World Kindness Day, celebrated annually on Nov. 13 by many countries around the globe since its introduction by the World Kindness Movement in 1998, is an observance day to highlight good deeds in the community and to remind us all of the positive power of the virtue of kindness—the common thread that binds us all; kindness transcends race, religion, politics, gender, and location.
As such, for the enjoyment of our readers on World Kindness Day, The Epoch Times Inspired Staff present this article and audio “The Power of Kindness,” comprising two short tales from ancient China that highlight the virtue of kindness, sourced from the discontinued “Ancient Tales of Wisdom” program by the Sound of Hope Radio Network.
Listen to the audio, or read the tales below, and we hope you feel inspired on this World Kindness Day!
Listen to Audio Story:
Virtue is the nature of conscience bestowed on humans by heaven, and it is the most beautiful element in the essence of a human life. So, the most important thing for a man is to maintain kindness and keep improving his morality.
A true gentleman likes to read good books and do good deeds. Not only that, he will also encourage and promote kind deeds in public and teach others to do the same so that people will become enlightened and live in peace and prosperity based on heaven’s principles and the righteous way.
That is why an ancient saying stated, “The real gentleman is one who treats others with kindness.” Examples of ancients offering advice on kind deeds are countless. The following are but a few.
In the Spring and Autumn Period (770 B.C.–476 B.C.), when Zilu of the state of Lu went to see Confucius for the first time, he was wearing a feather on his head to show his arrogance and belligerence. But after Confucius told him about the virtue of modesty, he was moved and willingly changed into students’ clothes, and started to learn etiquette from Confucius.
Teaching him how to be a gentleman and an official, Confucius said, “Loyalty is most important for a gentleman. For a gentleman, bravery with no loyalty is disorder; for a petty person, bravery with no loyalty is theft. A gentleman seeks the way not the food, and he worries about the way not the poverty. An official must be a good example for others; he must never be lax in working hard and caring for the people.”
Zilu followed Confucius on a tour of states, promoting ethics, and his own realm of mind kept transcending. He was faithful to his teacher and devoted to his state.
“Zilu is always pleased to learn about his mistakes and never hesitates to redress them, and that’s called ‘progress,’” Confucius praised him.
Later, Zilu became an important official in Puyi County. Three years after he started governing the county with etiquette and music, Puyi turned into a peaceful and prosperous land, and the people there were all respectful of one another. Confucius attributed it all to his student’s kindness.
Wu Qianjin of Shanyou in the Ming Dynasty (1368–1644) was a muscular and aggressive man. As a martial arts master, he tended to use his quick fists against anyone who happened to cross his path. He grabbed others’ property or money at will, and everyone was afraid of him.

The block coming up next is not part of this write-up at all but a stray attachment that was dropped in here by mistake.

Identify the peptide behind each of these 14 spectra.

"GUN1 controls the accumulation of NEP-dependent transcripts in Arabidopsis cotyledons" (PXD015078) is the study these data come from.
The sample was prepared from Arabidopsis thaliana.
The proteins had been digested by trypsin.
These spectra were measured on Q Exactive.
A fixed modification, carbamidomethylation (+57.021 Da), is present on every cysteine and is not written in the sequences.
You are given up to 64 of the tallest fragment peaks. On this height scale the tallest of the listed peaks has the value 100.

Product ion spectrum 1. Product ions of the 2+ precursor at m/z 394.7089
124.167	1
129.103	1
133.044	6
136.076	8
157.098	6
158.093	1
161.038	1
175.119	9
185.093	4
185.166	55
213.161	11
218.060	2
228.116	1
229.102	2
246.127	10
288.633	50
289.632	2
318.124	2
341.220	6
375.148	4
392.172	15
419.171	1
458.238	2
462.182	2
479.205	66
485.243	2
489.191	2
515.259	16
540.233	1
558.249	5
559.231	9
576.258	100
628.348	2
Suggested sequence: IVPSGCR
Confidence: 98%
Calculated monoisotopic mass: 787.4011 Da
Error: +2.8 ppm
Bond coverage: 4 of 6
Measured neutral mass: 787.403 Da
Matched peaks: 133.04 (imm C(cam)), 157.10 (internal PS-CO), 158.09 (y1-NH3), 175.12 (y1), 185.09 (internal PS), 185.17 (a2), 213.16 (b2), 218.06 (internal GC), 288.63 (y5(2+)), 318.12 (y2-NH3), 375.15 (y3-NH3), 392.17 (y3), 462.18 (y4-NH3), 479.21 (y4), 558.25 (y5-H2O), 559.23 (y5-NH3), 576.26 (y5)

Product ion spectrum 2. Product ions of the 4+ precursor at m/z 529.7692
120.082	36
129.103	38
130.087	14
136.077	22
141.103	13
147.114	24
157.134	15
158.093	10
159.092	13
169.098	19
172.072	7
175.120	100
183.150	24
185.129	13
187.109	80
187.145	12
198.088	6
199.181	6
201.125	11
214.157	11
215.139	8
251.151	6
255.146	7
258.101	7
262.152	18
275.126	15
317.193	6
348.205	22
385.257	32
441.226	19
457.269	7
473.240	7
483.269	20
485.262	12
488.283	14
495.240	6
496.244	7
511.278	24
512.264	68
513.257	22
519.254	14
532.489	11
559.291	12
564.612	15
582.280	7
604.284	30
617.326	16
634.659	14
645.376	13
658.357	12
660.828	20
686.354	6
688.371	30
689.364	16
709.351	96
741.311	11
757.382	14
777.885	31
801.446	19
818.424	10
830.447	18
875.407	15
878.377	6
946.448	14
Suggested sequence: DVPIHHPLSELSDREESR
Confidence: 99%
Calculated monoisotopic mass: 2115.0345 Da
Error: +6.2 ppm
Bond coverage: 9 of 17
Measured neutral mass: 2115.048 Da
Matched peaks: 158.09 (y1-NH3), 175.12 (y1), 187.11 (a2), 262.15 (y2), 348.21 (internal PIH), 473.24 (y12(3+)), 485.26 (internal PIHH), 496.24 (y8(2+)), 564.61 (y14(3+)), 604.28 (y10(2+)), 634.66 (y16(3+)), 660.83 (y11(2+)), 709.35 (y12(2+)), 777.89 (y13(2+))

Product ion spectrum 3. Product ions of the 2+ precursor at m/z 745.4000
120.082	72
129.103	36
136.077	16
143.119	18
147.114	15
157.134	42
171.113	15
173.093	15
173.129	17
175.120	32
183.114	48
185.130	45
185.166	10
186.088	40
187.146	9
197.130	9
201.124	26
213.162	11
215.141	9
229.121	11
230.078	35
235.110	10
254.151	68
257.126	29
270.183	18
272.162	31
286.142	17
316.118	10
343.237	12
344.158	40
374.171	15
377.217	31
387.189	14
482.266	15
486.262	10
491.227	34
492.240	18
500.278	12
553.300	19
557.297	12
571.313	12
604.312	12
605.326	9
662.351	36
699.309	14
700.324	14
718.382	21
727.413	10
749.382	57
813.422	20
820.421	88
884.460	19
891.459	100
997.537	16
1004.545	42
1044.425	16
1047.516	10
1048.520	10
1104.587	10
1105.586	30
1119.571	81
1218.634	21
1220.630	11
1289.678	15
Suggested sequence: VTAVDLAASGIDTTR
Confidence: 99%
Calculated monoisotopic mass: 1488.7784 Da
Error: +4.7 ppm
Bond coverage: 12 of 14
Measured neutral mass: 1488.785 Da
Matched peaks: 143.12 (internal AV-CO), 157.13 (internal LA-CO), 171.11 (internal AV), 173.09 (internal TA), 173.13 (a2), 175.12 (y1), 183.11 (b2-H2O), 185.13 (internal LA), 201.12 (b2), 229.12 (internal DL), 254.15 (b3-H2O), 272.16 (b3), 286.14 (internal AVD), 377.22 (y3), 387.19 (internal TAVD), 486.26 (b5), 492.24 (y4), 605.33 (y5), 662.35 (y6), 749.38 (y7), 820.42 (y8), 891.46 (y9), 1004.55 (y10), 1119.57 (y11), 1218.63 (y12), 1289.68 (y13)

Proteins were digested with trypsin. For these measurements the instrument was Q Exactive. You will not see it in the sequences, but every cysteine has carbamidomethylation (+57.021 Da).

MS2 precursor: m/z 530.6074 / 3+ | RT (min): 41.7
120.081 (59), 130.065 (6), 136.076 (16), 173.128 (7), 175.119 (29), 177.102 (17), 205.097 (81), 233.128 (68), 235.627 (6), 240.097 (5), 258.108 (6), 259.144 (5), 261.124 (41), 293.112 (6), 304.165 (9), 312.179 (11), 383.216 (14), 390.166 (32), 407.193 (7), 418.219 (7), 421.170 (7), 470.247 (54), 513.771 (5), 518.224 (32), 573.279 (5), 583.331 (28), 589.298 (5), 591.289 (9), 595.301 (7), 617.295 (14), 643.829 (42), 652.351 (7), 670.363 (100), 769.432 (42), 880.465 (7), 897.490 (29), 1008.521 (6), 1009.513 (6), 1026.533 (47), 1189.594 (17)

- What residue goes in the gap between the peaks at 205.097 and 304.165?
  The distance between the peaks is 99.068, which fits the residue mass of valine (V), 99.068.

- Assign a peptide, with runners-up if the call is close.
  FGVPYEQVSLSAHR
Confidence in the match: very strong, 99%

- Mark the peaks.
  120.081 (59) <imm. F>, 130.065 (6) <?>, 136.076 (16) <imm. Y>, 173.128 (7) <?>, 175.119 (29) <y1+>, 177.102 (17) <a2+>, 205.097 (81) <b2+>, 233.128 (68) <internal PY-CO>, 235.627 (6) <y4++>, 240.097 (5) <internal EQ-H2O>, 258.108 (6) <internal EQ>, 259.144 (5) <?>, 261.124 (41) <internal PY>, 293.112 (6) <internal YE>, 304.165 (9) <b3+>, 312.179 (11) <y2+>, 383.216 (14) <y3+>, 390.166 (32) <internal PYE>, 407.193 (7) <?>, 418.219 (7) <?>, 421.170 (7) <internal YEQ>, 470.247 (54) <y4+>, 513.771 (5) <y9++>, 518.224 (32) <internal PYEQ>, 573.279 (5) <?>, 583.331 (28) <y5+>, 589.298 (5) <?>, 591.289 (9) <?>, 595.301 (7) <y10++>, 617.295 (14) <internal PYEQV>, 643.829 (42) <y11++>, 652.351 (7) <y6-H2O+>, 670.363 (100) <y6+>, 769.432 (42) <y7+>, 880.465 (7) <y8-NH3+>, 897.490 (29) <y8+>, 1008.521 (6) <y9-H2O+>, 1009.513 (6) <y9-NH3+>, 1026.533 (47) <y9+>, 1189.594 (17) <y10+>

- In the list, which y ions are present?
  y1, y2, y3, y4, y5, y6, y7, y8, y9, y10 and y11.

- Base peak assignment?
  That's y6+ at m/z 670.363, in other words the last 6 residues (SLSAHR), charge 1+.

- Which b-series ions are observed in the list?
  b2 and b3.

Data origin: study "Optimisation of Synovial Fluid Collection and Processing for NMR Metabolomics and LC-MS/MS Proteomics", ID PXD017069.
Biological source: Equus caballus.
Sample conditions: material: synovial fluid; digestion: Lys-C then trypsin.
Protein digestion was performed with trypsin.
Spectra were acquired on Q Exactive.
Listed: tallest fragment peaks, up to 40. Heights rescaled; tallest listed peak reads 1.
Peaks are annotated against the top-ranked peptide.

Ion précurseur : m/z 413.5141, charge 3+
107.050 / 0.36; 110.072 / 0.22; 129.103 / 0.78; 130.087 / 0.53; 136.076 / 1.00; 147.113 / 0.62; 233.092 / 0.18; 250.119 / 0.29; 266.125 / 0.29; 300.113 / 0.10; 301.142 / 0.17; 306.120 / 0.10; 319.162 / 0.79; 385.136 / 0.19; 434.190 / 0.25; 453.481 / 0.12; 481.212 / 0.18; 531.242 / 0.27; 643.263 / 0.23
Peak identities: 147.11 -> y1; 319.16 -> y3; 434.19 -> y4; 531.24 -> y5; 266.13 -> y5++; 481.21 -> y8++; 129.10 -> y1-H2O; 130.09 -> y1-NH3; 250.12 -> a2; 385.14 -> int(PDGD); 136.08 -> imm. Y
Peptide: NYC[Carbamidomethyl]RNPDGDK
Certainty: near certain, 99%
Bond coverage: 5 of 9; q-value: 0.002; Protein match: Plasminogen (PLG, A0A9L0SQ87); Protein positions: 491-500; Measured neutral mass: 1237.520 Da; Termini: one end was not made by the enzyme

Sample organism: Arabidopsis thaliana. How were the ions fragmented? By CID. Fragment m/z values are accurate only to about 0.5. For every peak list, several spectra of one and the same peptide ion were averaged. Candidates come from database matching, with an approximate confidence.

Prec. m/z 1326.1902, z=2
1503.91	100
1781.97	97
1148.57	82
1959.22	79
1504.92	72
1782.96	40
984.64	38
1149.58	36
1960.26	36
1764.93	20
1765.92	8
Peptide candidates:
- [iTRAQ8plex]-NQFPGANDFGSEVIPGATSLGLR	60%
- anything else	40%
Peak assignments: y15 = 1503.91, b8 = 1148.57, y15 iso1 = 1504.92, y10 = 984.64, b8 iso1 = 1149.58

One hot day, he went up to a terrace to cool off. People were all terrified when they saw him coming up, and disappeared. But one old man stayed, fearless.
Wu Qianjin said domineeringly, “Everyone left but you, so you think I am not a good enough martial arts master, eh?”
“You are completely mistaken,” replied the old man. “Your parents raised you, hoping that you would be useful to your nation. You are an expert in martial arts, and yet you never think of how to contribute to your country; rather, you are satisfied to be scum. What a pity! What a pity!”
Upon hearing the old man’s words, Wu Qianjin said in remorseful tears, “Everyone around me said I was a bad guy, so I regarded myself as a bad guy. Your words today were like the sounds of the morning bell and evening drum, waking me up from my sleep. But I’ve been a bad person for so long now, I wonder if I can ever become a real gentleman even if I wanted to. It’s like an eclipsed moon—hard to become round again.”
The old man said, “If you were serious about amending your ways and started cultivating yourself and being a good person, I don’t see why you couldn’t.”
From then on, Wu Qianjin changed and started working for his country. Later, he became deputy marshal of the army and was well respected and praised for his professional command and love of the people.
An ancient saying stated, “It’s human to err, but to correct that error is an act of great kindness.”
To teach with virtue and to change with kindness may inspire people to reflect on the real meaning of human life and other ethics-related issues such as how to show love to others and avoid being lost in the pursuit of self-interest and pleasures.
The power of kindness is tremendous, because it is omnipresent and capable of changing one’s heart from its very core. It guides people in their pursuit and practice of truth, leads them back to their conscience, encourages them to make good and right choices, and dissolves everything that’s unrighteous.
This retold audio tale, “The Power of Kindness,” is transcribed and printed with permission from the Sound of Hope Radio Network. It was originally published by Clearwisdom.net. Audio by Sound of Hope Radio Network. Copyright © 2012. All rights reserved.